• Jenny says:

      I know the feeling! But let it tempt you — I read Doctor Thorne in July and only got to Framley Parsonage in November, but it seemed quite fresh in my mind. The characters who reappeared were like old friends.

  4. It’s easy to characterize these plotlines as 1) money and 2) love

    Well, I don’t know. It wasn’t that easy. I had to work hard on the posts where I did that.

    Ironic Lucy is an amazing creation. Chapter 26 is a masterpiece.

    • Jenny says:

      Oh, well, your posts are so much more thorough and interesting than mine in every way that calling them “easy” is merely shorthand for “fluid and thoughtful.”

      I can’t think of any other examples in Trollope (yet) who are admired for not saying precisely what they mean. It’s an interesting mechanism.

  5. vanbraman says:

    I had not read any Trollope until the last couple of years. I read Rachel Ray and really enjoyed it. I have since read The Way We Live Now and Can You Forgiver Her? I also read Phineas Finn and the first half of The Eustace Diamonds. I have decided that Trollope is my travel author. I want to be like Sir Alec Guinness. I save the Trollope books for travel and that is why I am in the middle of The Eustace Diamonds. It is ready for the next trip :-) along with the next Palliser.

    • Jenny says:

      I think the ones you’ve read are all ones I haven’t read, except The Eustace Diamonds. I am so much looking forward to my future Trollopian adventures! I like the idea of using him as a travel author.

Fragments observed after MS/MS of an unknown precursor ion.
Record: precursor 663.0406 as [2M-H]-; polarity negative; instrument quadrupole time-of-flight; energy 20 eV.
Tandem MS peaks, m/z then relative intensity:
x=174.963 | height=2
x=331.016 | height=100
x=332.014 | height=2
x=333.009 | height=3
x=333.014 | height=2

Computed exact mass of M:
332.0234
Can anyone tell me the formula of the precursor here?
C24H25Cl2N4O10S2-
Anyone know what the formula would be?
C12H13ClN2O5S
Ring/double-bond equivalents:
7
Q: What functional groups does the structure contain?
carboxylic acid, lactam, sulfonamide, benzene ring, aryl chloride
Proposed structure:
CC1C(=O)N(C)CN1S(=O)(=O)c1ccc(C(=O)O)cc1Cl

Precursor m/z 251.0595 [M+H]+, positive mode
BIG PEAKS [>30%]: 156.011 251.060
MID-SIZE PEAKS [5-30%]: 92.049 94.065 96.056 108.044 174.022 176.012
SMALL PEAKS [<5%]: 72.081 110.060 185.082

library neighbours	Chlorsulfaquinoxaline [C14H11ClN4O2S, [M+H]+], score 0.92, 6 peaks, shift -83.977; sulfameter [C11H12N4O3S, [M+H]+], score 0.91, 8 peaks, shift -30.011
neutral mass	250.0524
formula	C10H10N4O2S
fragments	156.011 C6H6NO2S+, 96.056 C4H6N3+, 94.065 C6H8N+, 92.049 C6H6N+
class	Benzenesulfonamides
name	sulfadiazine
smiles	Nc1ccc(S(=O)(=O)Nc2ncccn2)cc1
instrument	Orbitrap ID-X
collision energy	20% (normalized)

6. Juxtabook says:

    I’ve only read a couple of Trollope’s books so far, The Warden and Barchester Towers. It is shame but stupidly allowed myself to be put off them in my teens because they were reputedly favourites of our then prime minister, the dithering John Major. I’ve re-read both recently and seen more of what I am missing, and your journey with hist work is galvanizing me onwards!

    • Jenny says:

      I’m so pleased you are enjoying his work more this time around. I was put off early on, too, by my mother (of all people — she loves 19th-century novels) telling me that Trollope was “slow.” Good thing I tried him for myself!

  7. Colleen says:

    I’ve been making my way through the Chronicles of Barset as well, and sadly have only one left! I loved Framley Parsonage for the same reasons you did.

    How do you think Lady Lufton’s struggle with her own family and class pride infuse Mark’s and Lucy’s struggles? I wonder if her realigning hers into more human lines is the result of Mark’s and Lucy’s adventures, or the cause? Or something else altogether?

    • Jenny says:

      What a wonderful question, and of course that is part of the book-long examination of pride as well. (And so is Sowerby’s pride in not wanting to accept money from Miss Dunstable after she won’t marry him — and so on.) I think Lady Lufton realigns her values partly because she is a genuinely good and generous person, and partly because she truly loves her son. Pride is abolished by love, and makes Lucy’s love possible. It’s really quite lovely, and a nice little narrative trick as well.

  8. rebeccareid says:

    I’ve read three Pallisers. I really should try to get another one in soon. It’s been more than a year. You’ve gotten me excited about the other series, and HE KNEW HE WAS RIGHT, etc!